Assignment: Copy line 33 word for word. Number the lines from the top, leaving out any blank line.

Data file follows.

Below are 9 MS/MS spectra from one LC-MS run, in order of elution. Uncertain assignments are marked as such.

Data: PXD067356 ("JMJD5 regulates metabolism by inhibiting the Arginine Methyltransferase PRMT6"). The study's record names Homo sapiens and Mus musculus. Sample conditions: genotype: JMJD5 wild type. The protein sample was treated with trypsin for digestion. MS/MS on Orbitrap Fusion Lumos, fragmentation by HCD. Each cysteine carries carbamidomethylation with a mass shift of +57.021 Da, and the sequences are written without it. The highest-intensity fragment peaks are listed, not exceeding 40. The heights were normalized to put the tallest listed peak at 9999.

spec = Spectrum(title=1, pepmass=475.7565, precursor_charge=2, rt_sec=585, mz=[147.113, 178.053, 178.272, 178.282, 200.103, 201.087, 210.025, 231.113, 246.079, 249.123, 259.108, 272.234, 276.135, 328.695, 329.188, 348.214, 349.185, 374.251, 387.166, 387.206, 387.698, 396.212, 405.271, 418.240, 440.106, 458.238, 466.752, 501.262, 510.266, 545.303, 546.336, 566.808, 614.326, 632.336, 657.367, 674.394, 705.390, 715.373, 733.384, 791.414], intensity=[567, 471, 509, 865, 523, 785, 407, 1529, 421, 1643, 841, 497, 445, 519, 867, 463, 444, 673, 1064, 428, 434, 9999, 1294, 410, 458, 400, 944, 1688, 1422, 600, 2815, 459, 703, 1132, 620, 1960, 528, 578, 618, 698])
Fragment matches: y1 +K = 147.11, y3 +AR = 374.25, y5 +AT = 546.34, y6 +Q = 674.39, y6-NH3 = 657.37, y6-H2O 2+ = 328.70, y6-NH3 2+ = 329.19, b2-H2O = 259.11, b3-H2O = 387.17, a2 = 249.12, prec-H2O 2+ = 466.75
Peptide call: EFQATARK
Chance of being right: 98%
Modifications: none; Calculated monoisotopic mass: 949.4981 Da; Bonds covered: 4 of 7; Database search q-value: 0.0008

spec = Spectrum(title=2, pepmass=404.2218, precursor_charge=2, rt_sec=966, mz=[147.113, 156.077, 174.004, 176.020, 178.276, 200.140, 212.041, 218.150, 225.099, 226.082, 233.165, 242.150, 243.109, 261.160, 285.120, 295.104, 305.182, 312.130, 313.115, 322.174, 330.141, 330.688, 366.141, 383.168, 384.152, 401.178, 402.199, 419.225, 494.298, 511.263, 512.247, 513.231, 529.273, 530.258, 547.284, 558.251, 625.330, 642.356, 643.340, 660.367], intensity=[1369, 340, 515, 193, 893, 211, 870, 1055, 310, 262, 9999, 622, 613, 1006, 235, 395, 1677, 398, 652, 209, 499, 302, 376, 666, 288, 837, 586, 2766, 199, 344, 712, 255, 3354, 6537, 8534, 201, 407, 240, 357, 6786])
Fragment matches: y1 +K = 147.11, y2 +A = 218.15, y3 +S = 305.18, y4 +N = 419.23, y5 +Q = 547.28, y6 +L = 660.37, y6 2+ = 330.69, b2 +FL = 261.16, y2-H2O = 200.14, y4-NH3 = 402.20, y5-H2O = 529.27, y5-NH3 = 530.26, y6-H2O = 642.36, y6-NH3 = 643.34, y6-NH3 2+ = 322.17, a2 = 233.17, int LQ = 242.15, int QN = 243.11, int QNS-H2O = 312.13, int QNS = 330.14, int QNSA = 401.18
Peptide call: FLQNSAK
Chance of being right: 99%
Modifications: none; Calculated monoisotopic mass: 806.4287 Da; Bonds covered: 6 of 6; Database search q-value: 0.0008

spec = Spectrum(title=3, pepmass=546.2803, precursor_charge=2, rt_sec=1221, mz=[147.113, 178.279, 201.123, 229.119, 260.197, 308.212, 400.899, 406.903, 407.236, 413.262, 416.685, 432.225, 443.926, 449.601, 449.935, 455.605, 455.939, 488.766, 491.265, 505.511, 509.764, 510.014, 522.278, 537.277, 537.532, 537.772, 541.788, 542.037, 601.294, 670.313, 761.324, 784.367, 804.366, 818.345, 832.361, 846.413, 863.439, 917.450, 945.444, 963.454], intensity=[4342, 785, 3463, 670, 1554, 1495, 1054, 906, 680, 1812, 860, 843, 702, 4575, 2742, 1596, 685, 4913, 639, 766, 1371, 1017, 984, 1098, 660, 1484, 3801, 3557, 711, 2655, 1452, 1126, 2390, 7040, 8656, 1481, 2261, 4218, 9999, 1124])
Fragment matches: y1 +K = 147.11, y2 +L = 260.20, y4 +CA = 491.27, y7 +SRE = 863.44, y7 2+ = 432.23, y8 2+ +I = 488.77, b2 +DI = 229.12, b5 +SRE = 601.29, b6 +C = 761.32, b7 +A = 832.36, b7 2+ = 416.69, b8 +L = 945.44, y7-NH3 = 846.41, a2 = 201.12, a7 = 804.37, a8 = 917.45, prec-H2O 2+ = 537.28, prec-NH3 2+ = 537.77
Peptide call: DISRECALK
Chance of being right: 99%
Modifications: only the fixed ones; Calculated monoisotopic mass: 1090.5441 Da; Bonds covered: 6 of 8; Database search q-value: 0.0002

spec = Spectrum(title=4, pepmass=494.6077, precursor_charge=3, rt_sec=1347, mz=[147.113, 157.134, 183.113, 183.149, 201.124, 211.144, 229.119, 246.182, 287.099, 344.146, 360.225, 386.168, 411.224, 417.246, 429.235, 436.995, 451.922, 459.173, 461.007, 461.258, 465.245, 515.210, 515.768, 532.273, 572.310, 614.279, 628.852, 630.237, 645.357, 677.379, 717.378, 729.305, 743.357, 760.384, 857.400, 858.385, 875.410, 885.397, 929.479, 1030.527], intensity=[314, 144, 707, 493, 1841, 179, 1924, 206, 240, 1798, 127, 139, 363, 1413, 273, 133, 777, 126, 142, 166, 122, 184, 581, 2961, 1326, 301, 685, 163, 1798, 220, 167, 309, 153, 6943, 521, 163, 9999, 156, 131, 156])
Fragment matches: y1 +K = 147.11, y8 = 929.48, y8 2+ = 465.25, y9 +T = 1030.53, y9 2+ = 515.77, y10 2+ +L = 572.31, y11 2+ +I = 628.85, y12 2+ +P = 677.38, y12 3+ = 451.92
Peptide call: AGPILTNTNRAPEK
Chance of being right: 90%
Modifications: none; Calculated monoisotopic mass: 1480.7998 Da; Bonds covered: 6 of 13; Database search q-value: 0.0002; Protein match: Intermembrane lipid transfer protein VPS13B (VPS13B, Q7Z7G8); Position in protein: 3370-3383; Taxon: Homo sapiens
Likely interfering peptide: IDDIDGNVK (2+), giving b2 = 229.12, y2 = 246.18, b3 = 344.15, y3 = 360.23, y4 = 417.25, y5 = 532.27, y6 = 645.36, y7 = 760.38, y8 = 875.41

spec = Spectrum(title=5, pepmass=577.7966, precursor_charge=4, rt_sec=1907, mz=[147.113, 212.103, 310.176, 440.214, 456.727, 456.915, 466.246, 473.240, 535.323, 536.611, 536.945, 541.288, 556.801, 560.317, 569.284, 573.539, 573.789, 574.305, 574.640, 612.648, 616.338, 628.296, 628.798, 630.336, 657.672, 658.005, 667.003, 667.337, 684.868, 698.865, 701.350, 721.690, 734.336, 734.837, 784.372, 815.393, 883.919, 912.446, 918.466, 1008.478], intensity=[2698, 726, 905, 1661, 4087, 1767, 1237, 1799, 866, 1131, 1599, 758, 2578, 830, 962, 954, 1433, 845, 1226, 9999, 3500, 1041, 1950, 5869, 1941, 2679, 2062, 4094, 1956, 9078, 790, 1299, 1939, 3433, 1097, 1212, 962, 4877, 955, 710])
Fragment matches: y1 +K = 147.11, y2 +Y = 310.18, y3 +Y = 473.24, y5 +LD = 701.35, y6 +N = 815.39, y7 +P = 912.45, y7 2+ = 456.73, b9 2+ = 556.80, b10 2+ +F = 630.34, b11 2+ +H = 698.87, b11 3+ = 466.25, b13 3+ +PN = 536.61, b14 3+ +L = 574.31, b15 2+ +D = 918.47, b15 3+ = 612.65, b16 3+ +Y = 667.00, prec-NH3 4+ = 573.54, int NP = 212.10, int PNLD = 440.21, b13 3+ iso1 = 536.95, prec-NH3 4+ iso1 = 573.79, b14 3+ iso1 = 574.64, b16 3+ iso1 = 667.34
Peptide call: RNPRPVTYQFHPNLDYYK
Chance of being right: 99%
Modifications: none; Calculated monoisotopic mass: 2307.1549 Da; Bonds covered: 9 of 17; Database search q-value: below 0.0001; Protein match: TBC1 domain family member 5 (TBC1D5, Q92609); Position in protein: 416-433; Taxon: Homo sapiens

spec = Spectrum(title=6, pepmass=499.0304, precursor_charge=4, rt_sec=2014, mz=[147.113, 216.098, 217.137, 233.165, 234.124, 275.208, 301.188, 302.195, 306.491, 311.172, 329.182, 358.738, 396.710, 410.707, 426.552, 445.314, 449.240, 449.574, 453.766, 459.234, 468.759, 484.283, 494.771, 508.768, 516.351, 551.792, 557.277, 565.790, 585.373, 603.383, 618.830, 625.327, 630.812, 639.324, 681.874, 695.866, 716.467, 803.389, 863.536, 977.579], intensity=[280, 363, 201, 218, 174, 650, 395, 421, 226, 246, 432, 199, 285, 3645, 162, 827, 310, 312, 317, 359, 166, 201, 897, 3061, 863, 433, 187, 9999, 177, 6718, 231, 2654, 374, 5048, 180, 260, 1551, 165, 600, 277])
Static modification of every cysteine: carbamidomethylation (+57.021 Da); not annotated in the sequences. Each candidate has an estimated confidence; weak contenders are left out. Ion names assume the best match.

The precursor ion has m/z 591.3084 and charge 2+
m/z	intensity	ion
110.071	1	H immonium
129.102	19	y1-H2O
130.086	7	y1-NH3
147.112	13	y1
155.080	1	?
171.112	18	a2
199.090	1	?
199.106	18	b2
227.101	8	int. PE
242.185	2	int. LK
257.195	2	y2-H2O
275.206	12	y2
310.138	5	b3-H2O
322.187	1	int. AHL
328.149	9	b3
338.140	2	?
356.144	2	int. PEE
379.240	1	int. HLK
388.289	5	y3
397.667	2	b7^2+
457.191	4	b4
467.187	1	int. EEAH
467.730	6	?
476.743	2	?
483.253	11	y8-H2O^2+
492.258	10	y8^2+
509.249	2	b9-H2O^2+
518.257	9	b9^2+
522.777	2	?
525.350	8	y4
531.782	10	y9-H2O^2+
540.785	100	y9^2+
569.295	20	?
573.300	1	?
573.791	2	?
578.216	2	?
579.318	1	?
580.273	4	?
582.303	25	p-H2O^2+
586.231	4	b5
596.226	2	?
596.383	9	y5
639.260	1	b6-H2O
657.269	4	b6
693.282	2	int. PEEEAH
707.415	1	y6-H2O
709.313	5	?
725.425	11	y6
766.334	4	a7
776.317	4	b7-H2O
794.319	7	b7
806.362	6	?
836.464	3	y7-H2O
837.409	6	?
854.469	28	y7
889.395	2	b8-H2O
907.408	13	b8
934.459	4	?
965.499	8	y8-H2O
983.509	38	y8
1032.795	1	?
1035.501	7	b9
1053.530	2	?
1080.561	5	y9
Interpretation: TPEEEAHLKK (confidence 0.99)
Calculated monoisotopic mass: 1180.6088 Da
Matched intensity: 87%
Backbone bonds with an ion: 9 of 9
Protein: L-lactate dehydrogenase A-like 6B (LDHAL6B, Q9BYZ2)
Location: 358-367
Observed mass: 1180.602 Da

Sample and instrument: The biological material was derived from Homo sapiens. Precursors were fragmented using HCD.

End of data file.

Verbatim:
110.071	1	H immonium